A high efficiency of SI therapy has been shown in children after prenatal exposure to alcohol in the example of gross motor skills. Positive effects of SI therapy have been shown for trials: finger to nose, in the erect position on the stomach, in the flexural position on the back, ATOS, STOS, Schilder, for dynamic balance, static balance, the uncertainty of gravity, and trunk stabilisation. Only in the cocontraction and muscle tension tests was no efficacy of SI shown. The analysis of the reliability of a-Cronbach position showed high reliability of the tests before and after therapy. It is advisable to continue the study on a larger sample as well as observation of the functional status of children after therapy.

Conflict of interest

The authors declare no conflict of interest.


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Address for correspondence:

Prof. Jacek Wilczyński MD, PhD
Department of Neurology, Neurological Rehabilitation and Kinesitherapy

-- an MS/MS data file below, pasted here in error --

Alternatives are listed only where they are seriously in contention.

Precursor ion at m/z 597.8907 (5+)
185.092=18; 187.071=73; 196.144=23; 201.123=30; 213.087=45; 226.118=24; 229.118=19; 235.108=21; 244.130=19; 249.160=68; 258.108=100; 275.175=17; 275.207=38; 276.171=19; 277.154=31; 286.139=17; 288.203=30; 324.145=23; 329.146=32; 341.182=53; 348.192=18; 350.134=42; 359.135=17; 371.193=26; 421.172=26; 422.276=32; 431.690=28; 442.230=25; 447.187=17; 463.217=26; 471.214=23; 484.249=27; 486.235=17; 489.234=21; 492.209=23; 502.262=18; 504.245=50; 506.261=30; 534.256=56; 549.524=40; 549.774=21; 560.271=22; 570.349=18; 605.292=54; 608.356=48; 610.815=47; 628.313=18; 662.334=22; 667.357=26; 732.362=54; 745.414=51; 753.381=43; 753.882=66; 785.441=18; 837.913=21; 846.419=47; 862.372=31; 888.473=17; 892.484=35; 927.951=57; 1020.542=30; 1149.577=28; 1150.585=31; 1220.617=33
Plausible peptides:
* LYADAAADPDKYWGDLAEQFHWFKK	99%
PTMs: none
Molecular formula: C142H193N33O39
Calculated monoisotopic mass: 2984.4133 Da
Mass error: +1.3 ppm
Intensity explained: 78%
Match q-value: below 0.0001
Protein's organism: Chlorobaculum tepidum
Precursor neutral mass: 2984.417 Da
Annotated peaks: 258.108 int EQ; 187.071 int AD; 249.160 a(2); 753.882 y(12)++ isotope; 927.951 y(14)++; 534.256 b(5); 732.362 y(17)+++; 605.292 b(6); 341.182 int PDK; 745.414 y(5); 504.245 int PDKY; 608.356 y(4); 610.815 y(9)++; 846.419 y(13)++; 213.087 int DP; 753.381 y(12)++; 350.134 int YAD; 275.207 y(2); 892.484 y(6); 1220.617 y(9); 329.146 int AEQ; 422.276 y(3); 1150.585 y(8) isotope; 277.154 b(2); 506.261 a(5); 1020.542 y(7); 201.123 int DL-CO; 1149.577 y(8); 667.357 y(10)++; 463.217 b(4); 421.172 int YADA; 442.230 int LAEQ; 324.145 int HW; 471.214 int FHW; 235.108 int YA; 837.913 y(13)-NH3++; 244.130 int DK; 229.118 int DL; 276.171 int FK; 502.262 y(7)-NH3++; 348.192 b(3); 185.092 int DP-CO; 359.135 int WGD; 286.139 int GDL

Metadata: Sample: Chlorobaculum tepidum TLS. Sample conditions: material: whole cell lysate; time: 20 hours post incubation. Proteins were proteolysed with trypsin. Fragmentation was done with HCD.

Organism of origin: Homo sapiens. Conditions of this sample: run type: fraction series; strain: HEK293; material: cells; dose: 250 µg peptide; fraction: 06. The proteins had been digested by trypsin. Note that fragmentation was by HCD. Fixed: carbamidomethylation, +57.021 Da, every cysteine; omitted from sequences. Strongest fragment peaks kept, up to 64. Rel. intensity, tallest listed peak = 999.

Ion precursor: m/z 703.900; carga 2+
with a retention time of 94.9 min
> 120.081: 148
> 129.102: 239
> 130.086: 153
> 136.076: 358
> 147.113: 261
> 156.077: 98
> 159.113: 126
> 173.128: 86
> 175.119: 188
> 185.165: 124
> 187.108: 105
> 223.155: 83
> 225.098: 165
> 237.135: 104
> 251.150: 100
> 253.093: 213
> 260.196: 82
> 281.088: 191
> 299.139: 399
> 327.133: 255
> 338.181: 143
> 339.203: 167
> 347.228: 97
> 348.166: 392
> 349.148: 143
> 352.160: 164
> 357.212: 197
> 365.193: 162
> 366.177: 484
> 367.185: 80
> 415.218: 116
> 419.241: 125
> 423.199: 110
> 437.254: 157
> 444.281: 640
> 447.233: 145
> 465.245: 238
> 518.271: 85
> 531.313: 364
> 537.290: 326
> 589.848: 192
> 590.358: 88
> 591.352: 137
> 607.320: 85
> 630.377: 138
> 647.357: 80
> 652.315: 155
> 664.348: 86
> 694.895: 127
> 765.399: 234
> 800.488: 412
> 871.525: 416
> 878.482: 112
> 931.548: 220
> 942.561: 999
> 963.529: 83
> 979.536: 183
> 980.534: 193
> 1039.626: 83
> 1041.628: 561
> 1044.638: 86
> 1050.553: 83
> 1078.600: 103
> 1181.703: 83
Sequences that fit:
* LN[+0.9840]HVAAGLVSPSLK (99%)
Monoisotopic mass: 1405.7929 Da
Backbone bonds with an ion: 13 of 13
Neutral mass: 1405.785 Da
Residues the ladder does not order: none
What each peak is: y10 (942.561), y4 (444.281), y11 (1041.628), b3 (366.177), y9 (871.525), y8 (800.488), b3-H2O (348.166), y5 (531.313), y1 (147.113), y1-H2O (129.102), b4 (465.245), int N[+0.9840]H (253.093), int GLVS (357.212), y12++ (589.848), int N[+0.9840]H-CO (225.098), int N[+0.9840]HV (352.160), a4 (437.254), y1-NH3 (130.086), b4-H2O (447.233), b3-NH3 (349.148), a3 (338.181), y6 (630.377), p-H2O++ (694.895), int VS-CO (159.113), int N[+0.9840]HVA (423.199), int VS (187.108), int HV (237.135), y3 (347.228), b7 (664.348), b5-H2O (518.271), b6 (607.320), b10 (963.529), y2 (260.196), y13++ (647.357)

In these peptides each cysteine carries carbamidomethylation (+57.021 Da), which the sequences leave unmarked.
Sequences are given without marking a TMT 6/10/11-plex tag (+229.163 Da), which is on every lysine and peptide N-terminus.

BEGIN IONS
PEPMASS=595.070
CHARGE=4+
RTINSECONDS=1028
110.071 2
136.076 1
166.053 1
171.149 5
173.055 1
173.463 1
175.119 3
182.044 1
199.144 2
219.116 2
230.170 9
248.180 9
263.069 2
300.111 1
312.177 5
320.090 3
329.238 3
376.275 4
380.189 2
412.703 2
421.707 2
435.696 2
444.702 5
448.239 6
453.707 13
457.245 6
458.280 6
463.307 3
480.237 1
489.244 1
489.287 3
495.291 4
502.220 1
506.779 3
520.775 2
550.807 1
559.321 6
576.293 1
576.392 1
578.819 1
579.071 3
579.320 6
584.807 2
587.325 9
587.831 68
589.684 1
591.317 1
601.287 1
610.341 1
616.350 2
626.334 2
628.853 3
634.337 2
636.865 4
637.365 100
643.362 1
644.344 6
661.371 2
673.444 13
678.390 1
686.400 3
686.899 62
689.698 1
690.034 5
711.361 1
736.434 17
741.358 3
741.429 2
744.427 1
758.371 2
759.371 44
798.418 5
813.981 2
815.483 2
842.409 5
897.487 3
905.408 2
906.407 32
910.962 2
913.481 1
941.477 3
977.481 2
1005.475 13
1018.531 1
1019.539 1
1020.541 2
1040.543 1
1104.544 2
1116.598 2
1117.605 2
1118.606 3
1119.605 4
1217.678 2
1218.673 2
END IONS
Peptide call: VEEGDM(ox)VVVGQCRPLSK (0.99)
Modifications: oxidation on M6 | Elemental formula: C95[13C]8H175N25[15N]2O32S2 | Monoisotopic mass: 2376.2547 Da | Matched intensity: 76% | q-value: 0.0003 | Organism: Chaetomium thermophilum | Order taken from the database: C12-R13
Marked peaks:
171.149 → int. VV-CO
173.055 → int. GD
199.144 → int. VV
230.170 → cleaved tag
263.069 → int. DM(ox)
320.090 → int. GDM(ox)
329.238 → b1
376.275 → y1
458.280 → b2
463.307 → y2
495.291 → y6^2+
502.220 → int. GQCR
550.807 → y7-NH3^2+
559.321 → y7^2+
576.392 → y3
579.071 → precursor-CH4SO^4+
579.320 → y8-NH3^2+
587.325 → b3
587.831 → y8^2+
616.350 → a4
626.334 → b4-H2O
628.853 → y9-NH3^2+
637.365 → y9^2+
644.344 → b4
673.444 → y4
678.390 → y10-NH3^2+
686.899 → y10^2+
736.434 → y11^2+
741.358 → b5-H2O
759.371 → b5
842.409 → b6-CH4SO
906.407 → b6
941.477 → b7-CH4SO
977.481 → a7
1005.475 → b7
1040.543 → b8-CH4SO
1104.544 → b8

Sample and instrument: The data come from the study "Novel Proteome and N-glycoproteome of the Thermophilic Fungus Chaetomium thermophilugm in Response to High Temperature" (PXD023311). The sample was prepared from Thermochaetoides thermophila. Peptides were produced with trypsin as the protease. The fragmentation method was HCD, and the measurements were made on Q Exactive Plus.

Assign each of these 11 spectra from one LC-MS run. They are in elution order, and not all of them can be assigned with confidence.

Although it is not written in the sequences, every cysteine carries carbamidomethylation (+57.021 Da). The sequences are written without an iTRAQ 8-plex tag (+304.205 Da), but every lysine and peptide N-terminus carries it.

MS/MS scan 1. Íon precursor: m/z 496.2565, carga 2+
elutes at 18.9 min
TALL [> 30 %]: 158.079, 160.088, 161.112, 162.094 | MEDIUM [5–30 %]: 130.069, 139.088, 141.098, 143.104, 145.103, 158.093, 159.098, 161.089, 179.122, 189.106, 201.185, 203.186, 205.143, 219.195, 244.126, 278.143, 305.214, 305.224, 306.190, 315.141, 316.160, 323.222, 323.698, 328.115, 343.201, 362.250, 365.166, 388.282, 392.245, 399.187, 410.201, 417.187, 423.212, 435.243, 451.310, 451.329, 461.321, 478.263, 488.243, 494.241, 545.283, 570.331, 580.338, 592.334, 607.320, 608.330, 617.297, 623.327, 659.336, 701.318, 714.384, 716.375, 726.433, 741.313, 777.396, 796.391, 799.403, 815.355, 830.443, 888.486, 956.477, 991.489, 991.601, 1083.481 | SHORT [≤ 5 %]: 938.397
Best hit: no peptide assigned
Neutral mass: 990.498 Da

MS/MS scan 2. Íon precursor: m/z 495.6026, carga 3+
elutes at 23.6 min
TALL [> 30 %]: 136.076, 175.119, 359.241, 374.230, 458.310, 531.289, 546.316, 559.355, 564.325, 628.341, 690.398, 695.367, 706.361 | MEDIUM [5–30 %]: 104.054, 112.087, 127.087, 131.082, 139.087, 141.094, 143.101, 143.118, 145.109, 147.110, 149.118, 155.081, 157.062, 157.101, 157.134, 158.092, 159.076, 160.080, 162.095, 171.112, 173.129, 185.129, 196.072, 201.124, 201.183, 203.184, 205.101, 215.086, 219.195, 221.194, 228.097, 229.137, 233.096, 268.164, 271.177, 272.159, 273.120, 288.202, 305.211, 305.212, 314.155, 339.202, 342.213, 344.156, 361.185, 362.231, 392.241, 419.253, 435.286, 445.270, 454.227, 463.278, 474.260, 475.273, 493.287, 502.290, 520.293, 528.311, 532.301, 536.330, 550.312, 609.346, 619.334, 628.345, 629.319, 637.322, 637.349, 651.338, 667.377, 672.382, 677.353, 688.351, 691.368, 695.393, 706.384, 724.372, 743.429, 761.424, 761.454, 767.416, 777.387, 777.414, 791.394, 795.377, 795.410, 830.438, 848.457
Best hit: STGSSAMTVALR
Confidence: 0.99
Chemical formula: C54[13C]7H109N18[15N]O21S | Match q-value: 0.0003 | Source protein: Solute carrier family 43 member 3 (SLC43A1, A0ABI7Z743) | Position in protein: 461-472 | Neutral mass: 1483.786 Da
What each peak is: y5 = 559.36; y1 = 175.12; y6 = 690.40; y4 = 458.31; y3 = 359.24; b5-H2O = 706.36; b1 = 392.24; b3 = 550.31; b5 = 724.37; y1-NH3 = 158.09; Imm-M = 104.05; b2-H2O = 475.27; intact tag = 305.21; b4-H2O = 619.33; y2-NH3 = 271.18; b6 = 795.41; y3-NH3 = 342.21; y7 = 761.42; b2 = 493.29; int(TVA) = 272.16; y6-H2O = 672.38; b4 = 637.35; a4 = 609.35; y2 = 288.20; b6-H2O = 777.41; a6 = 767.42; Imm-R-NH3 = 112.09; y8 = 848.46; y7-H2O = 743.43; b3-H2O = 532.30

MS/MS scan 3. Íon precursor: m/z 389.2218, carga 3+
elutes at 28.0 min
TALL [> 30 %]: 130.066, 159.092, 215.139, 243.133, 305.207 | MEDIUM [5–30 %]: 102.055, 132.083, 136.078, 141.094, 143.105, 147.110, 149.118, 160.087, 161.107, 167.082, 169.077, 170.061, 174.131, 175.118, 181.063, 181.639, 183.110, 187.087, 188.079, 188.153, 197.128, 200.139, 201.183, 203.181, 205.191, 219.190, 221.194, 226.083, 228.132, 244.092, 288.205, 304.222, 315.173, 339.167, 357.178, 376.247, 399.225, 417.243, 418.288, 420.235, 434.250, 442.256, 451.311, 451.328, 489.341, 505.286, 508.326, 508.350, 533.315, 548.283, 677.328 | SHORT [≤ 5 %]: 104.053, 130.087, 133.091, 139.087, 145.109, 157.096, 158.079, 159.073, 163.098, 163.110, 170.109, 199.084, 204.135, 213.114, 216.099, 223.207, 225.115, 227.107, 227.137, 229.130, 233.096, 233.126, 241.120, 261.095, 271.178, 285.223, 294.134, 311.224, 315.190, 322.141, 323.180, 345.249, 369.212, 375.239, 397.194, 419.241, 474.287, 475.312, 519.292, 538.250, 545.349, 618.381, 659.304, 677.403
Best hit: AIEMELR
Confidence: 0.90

Institute of Physiotherapy
Faculty of Health Sciences
Jan Kochanowski University
ul. Żeromskiego 5, 25-369 Kielce, Poland
Phone: +48 603 703 926
E-mail: jwilczynski@onet.pl
Copyright: © 2015 Jan Kochanowski University in Kielce This is an Open Access article distributed under the terms of the Creative Commons Attribution-NonCommercial-ShareAlike 4.0 International (CC BY-NC-SA 4.0) License (http://creativecommons.org/licenses/by-nc-sa/4.0/), allowing third parties to copy and redistribute the material in any medium or format and to remix, transform, and build upon the material, provided the original work is properly cited and states its license.